Shortly after the failed 1895 Massachusetts referendum, Henry Blackwell, a longtime Vineyard summer resident and a strong supporter of the suffrage movement, attempted to rebut some of the anti-suffragists’ arguments.

Highly progressive for his time, many of Blackwell’s arguments for the respectability of women and their qualification to participate in political life ring true today. However, others feel dated, including his emphasis on how specifically the “refined, temperate, [and] chaste” nature of women would shape government. In responding to the argument that women were already represented in government he argued that, “Men cannot represent women, because they are unlike women. Women as a class have tastes, interests and occupations which they alone can adequately represent. Men specially represent material interests; women will specially represent the interests of the home.”

1915 — Massachusetts holds a referendum to amend the state’s constitution to strike the word “male” from the article giving the right to vote; it fails by a two-to-one margin

One Milestone Achieved

On June 4, 1919 Congress passed the 19th Amendment. Within a month, Massachusetts had ratified the Amendment. It took another year, but by the end of August 1920 enough states had ratified it to make it part of the constitution. That fall, many women across the nation voted for President for the very first time.

Yet, the fight was not over.

While a woman’s gender could no longer be used to disenfranchise her, many women still could not vote. For decades to come racial discrimination in the form of poll taxes, literacy tests, voter intimidation, and the withholding of citizenship prevented countless black women, indigenous women, and women of color from voting. It would take another half century to dismantle many of these barriers. In 1965 the Voting Rights Act explicitly banned such practices, but charges of systematic state- and local-level attempts to disenfranchise voters of color continue to this day.

Having achieved one major milestone in the fight for women’s rights, many suffragists turned towards other women’s issues. In the past century, more inroads have been made. Women can now serve on juries and in the armed forces, there are protections against discrimination in the work place and at school, and progress has been made towards gaining reproductive rights. Women now have a place in the public sphere, and with each ballot they cast and speech they make they can help bring us closer to that American ideal, “liberty and justice for all.”

Nineteenth Amendment to the United States Constitution, June 4, 1919. Image courtesy of the National Archives.
June 4, 1919 — Congress passes the 19th Amendment


On November 4th, 1920, 49-year-old Almah Pease Jernegan became the first Edgartown woman to ever cast a ballot in a presidential race, this one between Republican senator Warren G. Harding and Ohio governor David Cox.

Two months earlier, the Vineyard Gazette reported, not without some condescension, that 68 women from Edgartown, 56 from Oak Bluffs, and 115 from Vineyard Haven had already registered to vote.“Mere men who acted as registrars of voters were unqualified in their approval of the spirit in which the women of the Island are approaching their new task. And as for the old stigma which has attached to womankind from time immemorial – her foolish reluctance to tell her age – that bubble has burst for ever, if Vineyard experience is any criterion.”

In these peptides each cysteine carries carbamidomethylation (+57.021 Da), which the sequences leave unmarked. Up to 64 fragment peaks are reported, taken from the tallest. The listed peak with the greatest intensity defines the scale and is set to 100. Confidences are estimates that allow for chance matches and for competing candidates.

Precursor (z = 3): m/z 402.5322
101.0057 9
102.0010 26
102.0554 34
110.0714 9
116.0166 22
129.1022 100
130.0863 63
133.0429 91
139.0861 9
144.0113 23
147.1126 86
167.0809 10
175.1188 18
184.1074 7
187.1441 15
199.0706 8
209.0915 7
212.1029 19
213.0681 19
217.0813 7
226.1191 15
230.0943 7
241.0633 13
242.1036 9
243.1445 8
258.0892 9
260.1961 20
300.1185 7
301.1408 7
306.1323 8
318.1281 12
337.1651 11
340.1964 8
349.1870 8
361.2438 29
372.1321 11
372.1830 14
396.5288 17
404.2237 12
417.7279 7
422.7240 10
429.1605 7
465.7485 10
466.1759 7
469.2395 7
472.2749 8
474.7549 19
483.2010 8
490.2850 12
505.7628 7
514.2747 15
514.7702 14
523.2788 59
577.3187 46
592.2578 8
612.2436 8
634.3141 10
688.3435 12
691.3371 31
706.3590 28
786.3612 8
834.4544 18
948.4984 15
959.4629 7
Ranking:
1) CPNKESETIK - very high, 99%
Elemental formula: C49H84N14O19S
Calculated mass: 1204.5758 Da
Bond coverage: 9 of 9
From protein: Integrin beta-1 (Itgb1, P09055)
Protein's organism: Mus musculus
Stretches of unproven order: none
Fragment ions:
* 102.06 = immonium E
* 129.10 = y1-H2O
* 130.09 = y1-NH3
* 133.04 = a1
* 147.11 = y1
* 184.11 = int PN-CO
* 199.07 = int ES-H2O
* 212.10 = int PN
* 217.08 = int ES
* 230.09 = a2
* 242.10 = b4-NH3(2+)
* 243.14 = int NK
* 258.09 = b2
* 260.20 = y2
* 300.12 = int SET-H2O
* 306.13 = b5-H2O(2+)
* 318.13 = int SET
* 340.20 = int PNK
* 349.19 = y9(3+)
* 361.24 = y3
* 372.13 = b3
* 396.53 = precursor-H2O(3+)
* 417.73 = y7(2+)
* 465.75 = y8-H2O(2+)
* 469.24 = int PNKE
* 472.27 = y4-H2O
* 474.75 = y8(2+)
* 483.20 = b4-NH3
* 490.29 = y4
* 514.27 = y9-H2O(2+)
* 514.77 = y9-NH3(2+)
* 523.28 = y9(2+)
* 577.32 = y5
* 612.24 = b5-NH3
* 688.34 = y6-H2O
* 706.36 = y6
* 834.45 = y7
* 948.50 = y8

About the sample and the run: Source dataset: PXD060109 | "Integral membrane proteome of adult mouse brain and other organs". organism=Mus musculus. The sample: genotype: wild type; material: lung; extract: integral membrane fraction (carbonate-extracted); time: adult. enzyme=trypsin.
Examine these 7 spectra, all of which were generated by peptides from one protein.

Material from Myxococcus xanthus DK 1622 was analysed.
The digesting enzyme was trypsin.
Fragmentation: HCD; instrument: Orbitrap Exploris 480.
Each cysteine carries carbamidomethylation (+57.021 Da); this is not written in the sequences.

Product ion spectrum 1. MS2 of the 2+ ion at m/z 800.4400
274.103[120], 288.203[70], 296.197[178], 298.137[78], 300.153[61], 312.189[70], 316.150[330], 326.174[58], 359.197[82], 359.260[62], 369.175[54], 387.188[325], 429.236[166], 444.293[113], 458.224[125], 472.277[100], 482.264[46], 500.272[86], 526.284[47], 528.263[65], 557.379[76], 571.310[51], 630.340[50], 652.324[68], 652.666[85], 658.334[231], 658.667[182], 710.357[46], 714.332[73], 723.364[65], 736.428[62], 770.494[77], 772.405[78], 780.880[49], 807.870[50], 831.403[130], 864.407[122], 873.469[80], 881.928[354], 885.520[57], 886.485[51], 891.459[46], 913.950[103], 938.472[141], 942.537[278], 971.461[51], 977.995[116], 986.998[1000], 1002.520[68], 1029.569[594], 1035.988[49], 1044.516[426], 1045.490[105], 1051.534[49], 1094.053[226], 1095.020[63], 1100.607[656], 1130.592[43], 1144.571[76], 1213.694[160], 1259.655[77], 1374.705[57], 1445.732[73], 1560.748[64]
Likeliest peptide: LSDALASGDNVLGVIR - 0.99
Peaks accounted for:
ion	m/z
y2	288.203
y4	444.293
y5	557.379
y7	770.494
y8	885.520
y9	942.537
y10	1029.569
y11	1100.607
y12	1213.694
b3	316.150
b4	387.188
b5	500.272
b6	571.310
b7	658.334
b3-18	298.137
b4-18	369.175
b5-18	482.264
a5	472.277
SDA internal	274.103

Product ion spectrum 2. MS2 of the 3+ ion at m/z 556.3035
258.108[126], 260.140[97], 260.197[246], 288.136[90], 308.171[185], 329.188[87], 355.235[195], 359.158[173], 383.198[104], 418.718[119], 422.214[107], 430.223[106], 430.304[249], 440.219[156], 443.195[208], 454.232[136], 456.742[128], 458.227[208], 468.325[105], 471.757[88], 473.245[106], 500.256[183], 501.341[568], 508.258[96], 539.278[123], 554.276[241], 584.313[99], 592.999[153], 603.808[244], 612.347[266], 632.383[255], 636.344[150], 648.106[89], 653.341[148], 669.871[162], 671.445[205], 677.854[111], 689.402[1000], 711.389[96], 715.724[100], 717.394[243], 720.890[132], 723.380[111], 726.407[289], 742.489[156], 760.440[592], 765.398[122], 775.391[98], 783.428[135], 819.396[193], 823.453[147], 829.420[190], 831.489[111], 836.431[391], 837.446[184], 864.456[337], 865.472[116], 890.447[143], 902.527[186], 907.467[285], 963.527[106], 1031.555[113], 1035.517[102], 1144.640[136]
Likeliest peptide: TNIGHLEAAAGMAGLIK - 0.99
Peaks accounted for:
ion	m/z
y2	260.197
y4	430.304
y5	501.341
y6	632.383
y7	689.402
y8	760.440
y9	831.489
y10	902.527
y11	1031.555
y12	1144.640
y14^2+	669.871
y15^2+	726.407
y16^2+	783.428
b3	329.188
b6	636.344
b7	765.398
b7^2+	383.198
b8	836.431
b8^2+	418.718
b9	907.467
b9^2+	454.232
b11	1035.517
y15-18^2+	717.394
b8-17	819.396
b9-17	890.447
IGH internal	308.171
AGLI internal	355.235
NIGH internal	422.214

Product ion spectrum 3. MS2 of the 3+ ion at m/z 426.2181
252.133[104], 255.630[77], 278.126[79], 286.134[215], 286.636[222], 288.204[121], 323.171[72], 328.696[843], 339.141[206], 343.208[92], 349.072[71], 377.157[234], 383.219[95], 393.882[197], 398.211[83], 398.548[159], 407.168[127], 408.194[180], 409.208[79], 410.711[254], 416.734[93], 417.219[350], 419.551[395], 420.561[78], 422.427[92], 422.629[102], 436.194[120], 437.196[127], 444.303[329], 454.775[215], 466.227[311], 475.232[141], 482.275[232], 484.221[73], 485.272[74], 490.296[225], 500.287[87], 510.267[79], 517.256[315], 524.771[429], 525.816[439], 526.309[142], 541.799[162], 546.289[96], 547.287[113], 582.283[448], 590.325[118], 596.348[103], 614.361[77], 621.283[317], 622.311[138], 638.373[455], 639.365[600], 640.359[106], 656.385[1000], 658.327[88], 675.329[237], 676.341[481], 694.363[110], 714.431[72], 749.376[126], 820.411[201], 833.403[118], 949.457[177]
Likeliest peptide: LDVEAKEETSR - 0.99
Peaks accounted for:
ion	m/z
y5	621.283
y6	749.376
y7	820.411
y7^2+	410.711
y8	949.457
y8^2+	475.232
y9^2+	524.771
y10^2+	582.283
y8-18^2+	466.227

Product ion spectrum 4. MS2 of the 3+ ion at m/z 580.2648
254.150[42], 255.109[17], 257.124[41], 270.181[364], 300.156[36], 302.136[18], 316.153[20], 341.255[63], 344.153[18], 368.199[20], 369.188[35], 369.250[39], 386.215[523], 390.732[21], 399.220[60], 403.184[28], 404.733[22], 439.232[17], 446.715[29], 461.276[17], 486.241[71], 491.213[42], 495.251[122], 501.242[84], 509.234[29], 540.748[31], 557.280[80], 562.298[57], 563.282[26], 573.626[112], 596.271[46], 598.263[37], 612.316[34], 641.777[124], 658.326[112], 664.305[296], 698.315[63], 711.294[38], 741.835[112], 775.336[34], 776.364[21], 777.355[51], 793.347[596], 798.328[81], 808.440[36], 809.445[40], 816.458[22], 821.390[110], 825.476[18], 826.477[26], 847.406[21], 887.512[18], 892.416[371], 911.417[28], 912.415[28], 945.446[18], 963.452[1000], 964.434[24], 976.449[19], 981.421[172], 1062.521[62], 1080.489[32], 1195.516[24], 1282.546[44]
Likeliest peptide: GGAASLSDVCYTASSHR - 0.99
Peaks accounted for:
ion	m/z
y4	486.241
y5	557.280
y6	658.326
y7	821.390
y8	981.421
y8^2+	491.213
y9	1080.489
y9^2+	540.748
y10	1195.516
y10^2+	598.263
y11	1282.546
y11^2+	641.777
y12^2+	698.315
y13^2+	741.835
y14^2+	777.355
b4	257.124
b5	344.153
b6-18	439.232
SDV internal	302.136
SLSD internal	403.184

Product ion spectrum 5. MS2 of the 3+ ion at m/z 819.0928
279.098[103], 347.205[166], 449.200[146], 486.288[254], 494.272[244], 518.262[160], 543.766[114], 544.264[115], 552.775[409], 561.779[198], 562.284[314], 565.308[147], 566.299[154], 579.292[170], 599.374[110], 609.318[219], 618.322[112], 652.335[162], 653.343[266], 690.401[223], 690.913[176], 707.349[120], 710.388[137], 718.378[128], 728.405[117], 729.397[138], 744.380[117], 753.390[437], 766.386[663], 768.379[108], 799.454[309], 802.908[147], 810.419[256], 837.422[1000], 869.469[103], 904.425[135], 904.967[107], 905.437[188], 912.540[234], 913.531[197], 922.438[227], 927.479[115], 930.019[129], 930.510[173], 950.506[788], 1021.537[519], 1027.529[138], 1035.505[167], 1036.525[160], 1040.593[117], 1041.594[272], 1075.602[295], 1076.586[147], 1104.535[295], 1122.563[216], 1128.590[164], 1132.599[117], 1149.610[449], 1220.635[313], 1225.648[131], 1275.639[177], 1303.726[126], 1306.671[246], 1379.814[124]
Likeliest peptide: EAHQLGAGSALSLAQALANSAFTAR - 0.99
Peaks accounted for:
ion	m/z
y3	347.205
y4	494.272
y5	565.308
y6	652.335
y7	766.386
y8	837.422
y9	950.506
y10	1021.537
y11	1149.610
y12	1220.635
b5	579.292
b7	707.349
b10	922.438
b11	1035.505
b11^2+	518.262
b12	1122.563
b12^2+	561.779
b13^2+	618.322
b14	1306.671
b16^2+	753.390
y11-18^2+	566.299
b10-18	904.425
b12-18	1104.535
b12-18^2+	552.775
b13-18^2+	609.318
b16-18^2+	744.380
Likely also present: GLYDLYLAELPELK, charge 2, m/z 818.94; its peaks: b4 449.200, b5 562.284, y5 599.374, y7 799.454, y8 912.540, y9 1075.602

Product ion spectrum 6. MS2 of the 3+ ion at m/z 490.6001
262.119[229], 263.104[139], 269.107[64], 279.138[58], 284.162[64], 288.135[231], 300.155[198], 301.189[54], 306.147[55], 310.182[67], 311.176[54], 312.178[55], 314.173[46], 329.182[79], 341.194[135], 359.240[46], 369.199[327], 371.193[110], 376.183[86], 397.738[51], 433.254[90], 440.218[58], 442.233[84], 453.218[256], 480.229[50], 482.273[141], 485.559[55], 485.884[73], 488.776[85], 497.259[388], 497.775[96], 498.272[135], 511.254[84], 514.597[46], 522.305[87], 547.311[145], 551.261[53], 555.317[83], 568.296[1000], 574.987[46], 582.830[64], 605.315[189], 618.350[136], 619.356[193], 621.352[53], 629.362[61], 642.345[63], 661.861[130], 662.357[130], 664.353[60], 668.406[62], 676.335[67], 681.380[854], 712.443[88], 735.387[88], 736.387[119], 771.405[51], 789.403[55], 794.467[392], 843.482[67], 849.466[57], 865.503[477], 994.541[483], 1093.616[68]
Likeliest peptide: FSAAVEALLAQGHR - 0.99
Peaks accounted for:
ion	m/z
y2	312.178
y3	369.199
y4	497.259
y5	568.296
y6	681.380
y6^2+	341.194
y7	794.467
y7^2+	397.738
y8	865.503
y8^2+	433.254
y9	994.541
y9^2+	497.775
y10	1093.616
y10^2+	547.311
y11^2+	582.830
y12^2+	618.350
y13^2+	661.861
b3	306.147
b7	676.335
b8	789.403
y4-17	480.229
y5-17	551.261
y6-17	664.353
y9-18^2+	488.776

It would take many more years for Islanders to adjust to women’s involvement in civic and political life. There was more than one false start. In 1923, only a year after voters in Chilmark elected three women to town offices, the Up Islanders did a one-eighty, not only removing the women from their positions, but altogether eliminating the offices they had held!

> Behind: Chilmark Town Hall, c. 1915.

Click images to enlarge and see complete articles.  Left: Women Disprove Pet Theory They Won’t Admit Their Age, Vineyard Gazette, September 2, 1920. Right, top: First Edgartown Woman to Vote For President, Vineyard Gazette, November 4, 1920. Right, Bottom: Petticoat Government in Chilmark at End, Fall River Daily Evening News, February 8, 1923. Left and top right images courtesy of the Vineyard Gazette.
June 25, 1919 — Massachusetts ratifies the 19th Amendment


After gaining the right to vote many women of the Island took their new responsibility seriously. They registered to vote and began participating in local politics. Members of the women’s clubs who had once debated and promoted women’s suffrage began to educate themselves and each other on their new responsibilities as voting citizens.

In the 1920s, the women of the Want to Know Club began devoting a portion of their regular meeting to “civic studies and their application,” covering such topics as town government, taxes, and “organized womanhood.” Shortly thereafter the women of Tisbury formed what would eventually become the League of Women Voters of Martha’s Vineyard. The League is devoted to promoting “political responsibility through informed and active participation of citizens in government” and remains active on the Island today.

Click images to enlarge. League of Women Voters of Martha's Vineyard publications, c. 1970.
August 18, 1920 — Tennessee becomes the 36th state to ratify the 19th Amendment, passing the two-thirds threshold needed to pass the Amendment
August 26, 1920 — U.S. Secretary of State Bainbridge Colby certifies the 19th Amendment, making it law

. . . . . . . . . . .

Votes for Women: An Island Perspective was on display at the Martha's Vineyard Museum from October 27th, 2020 through January 3rd, 2021 in the Adele H. Waggaman Community Gallery.

The exhibition was sponsored in memory of Jane K. Schapiro.